Developers often assume to mistake the "no-code" movement to mean "no-coders" or "not for coders." I used to be one of them. As a developer, I used to either regard "no-code" as a threat, or dismiss "no-code" tools as something beneath me, something you only resort to if you, well, can't code. But there is an open secret behind the current generation of "no-code" tools — it's all code.
"No-code" tools generate code. "No-code" tools run on mountains of code. "No-code" tools can even interact with your code. They still require technical users — people who can debug, people who can think in abstractions, and, above all, people who know how to glue just the right tools together in the right way to produce business value.
If you're thinking that that set of skills sounds like what developers do, you'd be right. Just like "serverless" just means "not your servers," "no-code" just means "not your code."
The API economy + "no-code" = The GUI economy
You may have heard of the API economy — the idea that as software increasingly eats the world, a whole generation of software companies are rising to specialize in individual hard problems in software so you don't have to. The average person on the street will never hear of Stripe or Twilio, but they may be customers of some startups which are in turn customers of Stripe or Twilio for payments or communication.
Where developers used to be responsible for the full stack of code and integrations needed to make these capabilities possible, API companies make adding commoditized functionality as easy as dropping in a few lines of code. This makes sense on multiple dimensions: it transforms a high fixed, upfront, and uncertain cost, into a variable, deferred, and predictable expense, and a specialized service is likely to be more robust and cheaper (due to scale) than a self-written one. This is hugely beneficial for both sides, which has resulted in an entire economy of APIs blossoming for every "hard problem" imaginable:
One (unforeseen?) outcome of the API economy is how hugely enabling it has been for individual developers as well. Suddenly, if you understand HTTP and REST, you now have access to the PhD-level search capabilities of Algolia, or the nationwide banking relationships forged by Plaid. This isn't a threat to developers, nor is it something "real" developers wouldn't use — it just redefined what the job is. Instead of doing the same undifferentiated heavy lifting every other developer does, the developer can now focus on writing just the core code the business needs to deliver on its unique value proposition, leaving other specialists to deliver on theirs. With this reduction in the surface area of responsibilities, you might expect some threat to the tune of "APIs are taking our jobs" or "Platforms are taking our jobs." However, developer salaries rose, not fell, through this API economy transformation.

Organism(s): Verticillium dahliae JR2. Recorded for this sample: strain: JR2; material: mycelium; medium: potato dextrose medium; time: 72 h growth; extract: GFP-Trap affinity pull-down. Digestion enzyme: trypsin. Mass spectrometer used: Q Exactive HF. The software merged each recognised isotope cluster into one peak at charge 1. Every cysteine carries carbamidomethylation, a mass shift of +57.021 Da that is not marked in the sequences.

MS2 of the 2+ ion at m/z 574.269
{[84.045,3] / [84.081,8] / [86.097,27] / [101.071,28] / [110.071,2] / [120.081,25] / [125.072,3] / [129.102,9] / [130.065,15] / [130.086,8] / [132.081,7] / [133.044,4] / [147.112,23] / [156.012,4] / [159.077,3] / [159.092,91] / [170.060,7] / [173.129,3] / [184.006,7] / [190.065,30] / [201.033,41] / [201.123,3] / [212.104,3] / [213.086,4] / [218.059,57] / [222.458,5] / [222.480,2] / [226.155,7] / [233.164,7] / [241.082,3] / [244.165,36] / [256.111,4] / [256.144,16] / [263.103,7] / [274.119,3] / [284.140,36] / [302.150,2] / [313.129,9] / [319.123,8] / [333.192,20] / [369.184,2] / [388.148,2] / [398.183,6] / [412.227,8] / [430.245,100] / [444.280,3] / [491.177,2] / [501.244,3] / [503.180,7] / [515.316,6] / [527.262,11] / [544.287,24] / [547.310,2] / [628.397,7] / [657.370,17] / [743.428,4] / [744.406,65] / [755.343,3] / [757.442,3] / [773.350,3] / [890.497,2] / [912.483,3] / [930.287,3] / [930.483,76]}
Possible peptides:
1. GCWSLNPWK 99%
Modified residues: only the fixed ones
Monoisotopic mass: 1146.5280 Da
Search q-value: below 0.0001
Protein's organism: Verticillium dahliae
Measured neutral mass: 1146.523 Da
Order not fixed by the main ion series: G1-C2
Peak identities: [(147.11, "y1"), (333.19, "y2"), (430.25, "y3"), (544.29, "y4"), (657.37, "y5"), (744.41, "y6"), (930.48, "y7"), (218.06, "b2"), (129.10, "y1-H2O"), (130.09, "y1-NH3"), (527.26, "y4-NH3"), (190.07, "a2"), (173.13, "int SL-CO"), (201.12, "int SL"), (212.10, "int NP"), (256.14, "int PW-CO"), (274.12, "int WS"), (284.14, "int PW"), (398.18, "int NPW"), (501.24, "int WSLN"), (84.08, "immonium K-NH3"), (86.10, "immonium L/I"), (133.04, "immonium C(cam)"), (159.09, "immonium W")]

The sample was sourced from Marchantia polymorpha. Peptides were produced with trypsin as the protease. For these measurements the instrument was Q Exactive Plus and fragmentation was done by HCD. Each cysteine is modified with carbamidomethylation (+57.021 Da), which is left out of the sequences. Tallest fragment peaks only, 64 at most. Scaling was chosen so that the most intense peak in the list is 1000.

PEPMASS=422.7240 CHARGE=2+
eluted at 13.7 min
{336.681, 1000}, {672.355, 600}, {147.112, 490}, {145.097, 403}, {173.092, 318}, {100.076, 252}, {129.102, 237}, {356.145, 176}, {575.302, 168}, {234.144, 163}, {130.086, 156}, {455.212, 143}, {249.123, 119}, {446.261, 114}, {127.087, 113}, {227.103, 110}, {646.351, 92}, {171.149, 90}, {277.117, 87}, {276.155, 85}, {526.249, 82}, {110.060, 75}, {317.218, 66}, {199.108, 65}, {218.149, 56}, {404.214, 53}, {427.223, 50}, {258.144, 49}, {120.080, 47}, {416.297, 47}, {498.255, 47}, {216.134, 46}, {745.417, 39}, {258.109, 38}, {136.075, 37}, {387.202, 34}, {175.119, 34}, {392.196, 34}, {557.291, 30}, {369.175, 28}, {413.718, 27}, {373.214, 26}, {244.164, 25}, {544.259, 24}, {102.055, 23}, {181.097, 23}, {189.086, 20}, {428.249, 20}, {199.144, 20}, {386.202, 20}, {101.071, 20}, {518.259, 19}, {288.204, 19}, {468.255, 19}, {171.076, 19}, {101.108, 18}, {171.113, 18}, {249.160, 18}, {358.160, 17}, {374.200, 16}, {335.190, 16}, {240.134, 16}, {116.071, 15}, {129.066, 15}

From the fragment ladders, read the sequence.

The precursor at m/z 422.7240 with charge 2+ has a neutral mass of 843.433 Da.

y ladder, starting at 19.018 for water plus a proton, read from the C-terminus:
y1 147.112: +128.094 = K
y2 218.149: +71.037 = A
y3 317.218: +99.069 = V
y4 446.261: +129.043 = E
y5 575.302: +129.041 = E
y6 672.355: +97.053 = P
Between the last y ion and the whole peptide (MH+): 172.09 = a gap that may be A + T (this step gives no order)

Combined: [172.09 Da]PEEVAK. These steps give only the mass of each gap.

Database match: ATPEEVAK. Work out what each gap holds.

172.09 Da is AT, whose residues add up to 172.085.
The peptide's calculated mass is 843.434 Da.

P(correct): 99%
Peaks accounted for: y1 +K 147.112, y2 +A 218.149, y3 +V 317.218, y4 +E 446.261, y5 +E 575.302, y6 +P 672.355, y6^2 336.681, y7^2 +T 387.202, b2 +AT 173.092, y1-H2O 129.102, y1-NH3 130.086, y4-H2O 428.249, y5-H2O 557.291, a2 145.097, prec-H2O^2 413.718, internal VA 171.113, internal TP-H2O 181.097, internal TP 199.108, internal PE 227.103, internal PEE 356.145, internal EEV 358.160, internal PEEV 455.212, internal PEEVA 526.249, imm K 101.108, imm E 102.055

This is the context I now approach the current no-code movement with.
Where developers used to be responsible for writing the code to link together business logic and various APIs together, they can now do it visually. When you look at Zapier's interface and see people literally manipulating Boolean logic to get their work done, it’s hard to deny that they’re coding their business logic in terms that the machine understands. It just doesn't look like a coder's idea of coding.
It’s no secret that graphical user interfaces (GUIs) are more intuitive and easier to use for more people than verbose API documentation, which requires additional engineering resources to write the code needed to take advantage of it. So the next generation of tools are all-in on this idea — delivering their core functionality with a GUI for direct manipulation, as well as interlinking with other tools. Even heavily developer-focused companies like Netlify, where I work, have heavy investments in GUIs, with an extensive design system to boot. An additional benefit of a GUI focus, particularly with web apps, is the ability to use the software while on mobile, the primary computing platform of our time.